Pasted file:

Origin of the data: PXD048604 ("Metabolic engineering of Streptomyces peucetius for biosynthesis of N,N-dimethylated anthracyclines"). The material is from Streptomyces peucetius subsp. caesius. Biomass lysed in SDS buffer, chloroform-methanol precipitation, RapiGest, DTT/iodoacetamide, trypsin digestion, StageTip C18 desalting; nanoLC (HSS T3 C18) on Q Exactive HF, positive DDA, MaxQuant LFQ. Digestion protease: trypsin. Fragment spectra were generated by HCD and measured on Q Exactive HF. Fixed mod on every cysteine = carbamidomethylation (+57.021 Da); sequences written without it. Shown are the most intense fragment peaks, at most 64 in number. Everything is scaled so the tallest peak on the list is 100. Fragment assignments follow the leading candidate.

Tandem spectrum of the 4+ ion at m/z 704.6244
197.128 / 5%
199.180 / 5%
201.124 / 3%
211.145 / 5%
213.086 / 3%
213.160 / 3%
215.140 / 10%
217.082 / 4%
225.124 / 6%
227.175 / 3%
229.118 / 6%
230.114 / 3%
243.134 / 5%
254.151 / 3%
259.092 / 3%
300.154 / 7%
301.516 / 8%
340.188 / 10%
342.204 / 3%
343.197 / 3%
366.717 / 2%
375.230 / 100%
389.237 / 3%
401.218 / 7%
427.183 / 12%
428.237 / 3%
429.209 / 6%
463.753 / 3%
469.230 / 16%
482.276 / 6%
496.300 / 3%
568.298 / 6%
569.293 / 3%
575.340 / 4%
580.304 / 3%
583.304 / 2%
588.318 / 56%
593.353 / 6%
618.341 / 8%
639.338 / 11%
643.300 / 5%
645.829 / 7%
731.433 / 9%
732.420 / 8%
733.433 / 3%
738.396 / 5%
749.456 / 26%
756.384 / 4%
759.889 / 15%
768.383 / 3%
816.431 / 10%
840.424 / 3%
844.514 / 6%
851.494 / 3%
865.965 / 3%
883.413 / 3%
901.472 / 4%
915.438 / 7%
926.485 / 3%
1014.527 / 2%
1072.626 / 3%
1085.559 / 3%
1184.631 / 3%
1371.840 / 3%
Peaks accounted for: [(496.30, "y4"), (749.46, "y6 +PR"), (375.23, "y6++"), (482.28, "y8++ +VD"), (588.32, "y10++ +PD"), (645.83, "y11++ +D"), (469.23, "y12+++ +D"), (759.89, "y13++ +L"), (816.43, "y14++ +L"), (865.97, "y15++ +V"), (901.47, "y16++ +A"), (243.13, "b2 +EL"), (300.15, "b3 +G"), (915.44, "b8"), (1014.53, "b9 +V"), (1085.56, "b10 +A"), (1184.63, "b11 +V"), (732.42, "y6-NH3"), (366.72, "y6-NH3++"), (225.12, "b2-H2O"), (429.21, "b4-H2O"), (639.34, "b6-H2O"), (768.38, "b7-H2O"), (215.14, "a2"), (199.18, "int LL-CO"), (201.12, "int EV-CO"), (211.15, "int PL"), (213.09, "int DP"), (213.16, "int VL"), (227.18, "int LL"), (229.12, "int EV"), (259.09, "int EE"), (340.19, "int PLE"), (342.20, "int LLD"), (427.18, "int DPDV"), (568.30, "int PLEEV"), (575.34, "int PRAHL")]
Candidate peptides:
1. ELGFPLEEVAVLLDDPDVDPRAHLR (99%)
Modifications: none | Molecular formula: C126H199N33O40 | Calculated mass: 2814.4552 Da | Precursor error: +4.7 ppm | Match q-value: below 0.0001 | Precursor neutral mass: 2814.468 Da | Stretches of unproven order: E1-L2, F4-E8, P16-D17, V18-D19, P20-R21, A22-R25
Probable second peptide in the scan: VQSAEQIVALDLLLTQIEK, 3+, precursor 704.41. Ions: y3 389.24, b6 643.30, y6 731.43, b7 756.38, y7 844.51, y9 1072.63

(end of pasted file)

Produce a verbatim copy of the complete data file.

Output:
Origin of the data: PXD048604 ("Metabolic engineering of Streptomyces peucetius for biosynthesis of N,N-dimethylated anthracyclines"). The material is from Streptomyces peucetius subsp. caesius. Biomass lysed in SDS buffer, chloroform-methanol precipitation, RapiGest, DTT/iodoacetamide, trypsin digestion, StageTip C18 desalting; nanoLC (HSS T3 C18) on Q Exactive HF, positive DDA, MaxQuant LFQ. Digestion protease: trypsin. Fragment spectra were generated by HCD and measured on Q Exactive HF. Fixed mod on every cysteine = carbamidomethylation (+57.021 Da); sequences written without it. Shown are the most intense fragment peaks, at most 64 in number. Everything is scaled so the tallest peak on the list is 100. Fragment assignments follow the leading candidate.

Tandem spectrum of the 4+ ion at m/z 704.6244
197.128 / 5%
199.180 / 5%
201.124 / 3%
211.145 / 5%
213.086 / 3%
213.160 / 3%
215.140 / 10%
217.082 / 4%
225.124 / 6%
227.175 / 3%
229.118 / 6%
230.114 / 3%
243.134 / 5%
254.151 / 3%
259.092 / 3%
300.154 / 7%
301.516 / 8%
340.188 / 10%
342.204 / 3%
343.197 / 3%
366.717 / 2%
375.230 / 100%
389.237 / 3%
401.218 / 7%
427.183 / 12%
428.237 / 3%
429.209 / 6%
463.753 / 3%
469.230 / 16%
482.276 / 6%
496.300 / 3%
568.298 / 6%
569.293 / 3%
575.340 / 4%
580.304 / 3%
583.304 / 2%
588.318 / 56%
593.353 / 6%
618.341 / 8%
639.338 / 11%
643.300 / 5%
645.829 / 7%
731.433 / 9%
732.420 / 8%
733.433 / 3%
738.396 / 5%
749.456 / 26%
756.384 / 4%
759.889 / 15%
768.383 / 3%
816.431 / 10%
840.424 / 3%
844.514 / 6%
851.494 / 3%
865.965 / 3%
883.413 / 3%
901.472 / 4%
915.438 / 7%
926.485 / 3%
1014.527 / 2%
1072.626 / 3%
1085.559 / 3%
1184.631 / 3%
1371.840 / 3%
Peaks accounted for: [(496.30, "y4"), (749.46, "y6 +PR"), (375.23, "y6++"), (482.28, "y8++ +VD"), (588.32, "y10++ +PD"), (645.83, "y11++ +D"), (469.23, "y12+++ +D"), (759.89, "y13++ +L"), (816.43, "y14++ +L"), (865.97, "y15++ +V"), (901.47, "y16++ +A"), (243.13, "b2 +EL"), (300.15, "b3 +G"), (915.44, "b8"), (1014.53, "b9 +V"), (1085.56, "b10 +A"), (1184.63, "b11 +V"), (732.42, "y6-NH3"), (366.72, "y6-NH3++"), (225.12, "b2-H2O"), (429.21, "b4-H2O"), (639.34, "b6-H2O"), (768.38, "b7-H2O"), (215.14, "a2"), (199.18, "int LL-CO"), (201.12, "int EV-CO"), (211.15, "int PL"), (213.09, "int DP"), (213.16, "int VL"), (227.18, "int LL"), (229.12, "int EV"), (259.09, "int EE"), (340.19, "int PLE"), (342.20, "int LLD"), (427.18, "int DPDV"), (568.30, "int PLEEV"), (575.34, "int PRAHL")]
Candidate peptides:
1. ELGFPLEEVAVLLDDPDVDPRAHLR (99%)
Modifications: none | Molecular formula: C126H199N33O40 | Calculated mass: 2814.4552 Da | Precursor error: +4.7 ppm | Match q-value: below 0.0001 | Precursor neutral mass: 2814.468 Da | Stretches of unproven order: E1-L2, F4-E8, P16-D17, V18-D19, P20-R21, A22-R25
Probable second peptide in the scan: VQSAEQIVALDLLLTQIEK, 3+, precursor 704.41. Ions: y3 389.24, b6 643.30, y6 731.43, b7 756.38, y7 844.51, y9 1072.63